tions may be disregarded."
3. The evidence was sufficient to authorize a finding that the defendant Robertson was both bartender and manager of the club operated by the Recreation Association and that one of his duties of employment was to maintain order in the club and to call the police or an officer of the Recreation Association if he needed help and that he was permitted to keep on the premises a pistol, purchased by him, because the club had been burglarized several times. It follows, therefore, that when, on the occasion in question, one of the persons seated at the bar, referring to Robertson's wife and within the hearing of the wife, said to his companion that she was "crazy as hell" and when Robertson told him not to make the statement any more, that the woman referred to was his wife, such person repeated the statement and as a result thereof Robertson slapped such person and then shot him with the pistol resulting in such person's death, it was a jury question as to whether the act was done within the scope of his employment. See in this connection Southeastern Fair Assn. v. Wang Jung, 24 Ga. App. 707 (102 SE 32)
: Plumer v. Southern Bell Tel. &c. Co., 58 Ga. App. 622 (199 SE 353)
; Broome v. Primrose Tapestry Mills, 59 Ga. App. 70 (200 SE 506)
; Schwartz v. Nunnally Co., 60 Ga. App. 858 (5 SE2d 91)
; Folls v. Jacobs Pharmacy Co., 71 Ga. App. 547 (31 SE2d 426)
; Parry v. Davison-Paxan Co., 87 Ga. App. 51
, 54 (73 SE2d 59
): Prince v. Brichell, 87 Ga. App. 697
, 700 (75 SE2d 288
): Pope v. Seaboard A. L. R. Co., 88 Ga. App. 557
, 561 (77 SE2d 55
); Lewis v. Mill wood, 112 Ga. App. 459
, 460 (145 SE2d 602
); American Oil Co. v. McCluskey, 119 Ga. App. 475 (2) (167 SE2d 711)
: Gasway v. Atlanta & W. P. R. Co., 58 Co. 216: Southern R. Co. v. James, 118 Ga. 340
(45 SE 303
, 63 LRA 257); Exposition Cotton Mills v. Sanders, 143 Ga. 593 (85 SE 747)
: Henderson v. Nolting First Mortgage Corp., 184 Ga. 724
(193 SE 347
, 114 ALR 1022).
4. The only evidence relating to any negligence or fault on the part of the president of the Recreation Association, George Widgeon, Jr., is that he knew and permitted the defendant, Robertson, to keep a pistol on the premises. There is no evidence that the defendant, Widgeon, knew or had cause to suspect that the defendant, Robertson, would be likely to lose his temper and use the pistol for any purpose other than to protect the property of the Recreation Association. The evidence is uncontradicted that before hiring Robertson exhausting inquiry was made which disclosed that he was a level-headed, calm person with a good reputation for sobriety and so forth, and appellees admit in their briefs that they are not making any contention that either the president or the Recreation Association were negligent in employing Robertson. It is, therefore, our opinion that merely permitting an employee to possess a gun on the premises does not amount to such negligence as would authorize a recovery against the president of the Recreation Association in this case. The case of American Oil Co. v. McCluskey, 119 Ga. App. 475 (2)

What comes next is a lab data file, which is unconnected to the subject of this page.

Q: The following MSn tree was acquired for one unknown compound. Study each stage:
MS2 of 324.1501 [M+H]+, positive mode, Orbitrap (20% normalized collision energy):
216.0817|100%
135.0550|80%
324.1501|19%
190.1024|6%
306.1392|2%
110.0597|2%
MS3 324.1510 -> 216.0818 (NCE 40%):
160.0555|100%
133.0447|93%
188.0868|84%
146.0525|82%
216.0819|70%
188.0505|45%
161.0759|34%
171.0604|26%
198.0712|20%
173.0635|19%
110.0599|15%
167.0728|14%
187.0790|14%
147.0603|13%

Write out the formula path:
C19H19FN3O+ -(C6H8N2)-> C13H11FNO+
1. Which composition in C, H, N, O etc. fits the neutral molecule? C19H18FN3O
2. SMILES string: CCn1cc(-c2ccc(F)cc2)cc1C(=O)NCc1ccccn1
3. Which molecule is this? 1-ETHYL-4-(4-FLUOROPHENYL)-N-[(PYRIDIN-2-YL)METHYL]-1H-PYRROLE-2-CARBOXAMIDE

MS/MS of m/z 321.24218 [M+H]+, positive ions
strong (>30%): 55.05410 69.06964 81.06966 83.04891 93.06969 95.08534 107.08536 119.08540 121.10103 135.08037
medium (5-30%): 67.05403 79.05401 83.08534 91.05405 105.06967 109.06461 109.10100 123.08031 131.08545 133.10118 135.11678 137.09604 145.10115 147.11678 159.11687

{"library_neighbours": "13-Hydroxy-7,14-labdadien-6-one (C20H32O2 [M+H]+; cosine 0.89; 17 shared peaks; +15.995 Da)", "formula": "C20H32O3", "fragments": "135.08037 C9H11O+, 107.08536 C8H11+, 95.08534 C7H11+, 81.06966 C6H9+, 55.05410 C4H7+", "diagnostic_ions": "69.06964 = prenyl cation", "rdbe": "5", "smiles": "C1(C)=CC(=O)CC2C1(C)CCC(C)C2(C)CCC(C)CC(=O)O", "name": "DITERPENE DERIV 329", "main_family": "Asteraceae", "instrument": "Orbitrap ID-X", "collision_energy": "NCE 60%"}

, supra, contains no ruling to the contrary. In that case, the issue was whether the act of carrying the pistol was in the scope of employment of a servant in an action against the master. Here, in this division of the opinion, we are dealing solely with an alleged personal act of negligence of the president of a defendant corporation.
5. From the above rulings, it follows that the trial court erred in granting the motion of Continental Can Company, Inc., for summary judgment in case number 46144 and erred in denying the motion for summary judgment of George Widgeon, president of the Recreation Association, in case number 46143, but was correct in denying the motion for summary judgment of Triple "C" Recreation Association, Inc., in that case.
McGahee, Plunkett & Benning, Paul K. Plunkett, for Cash.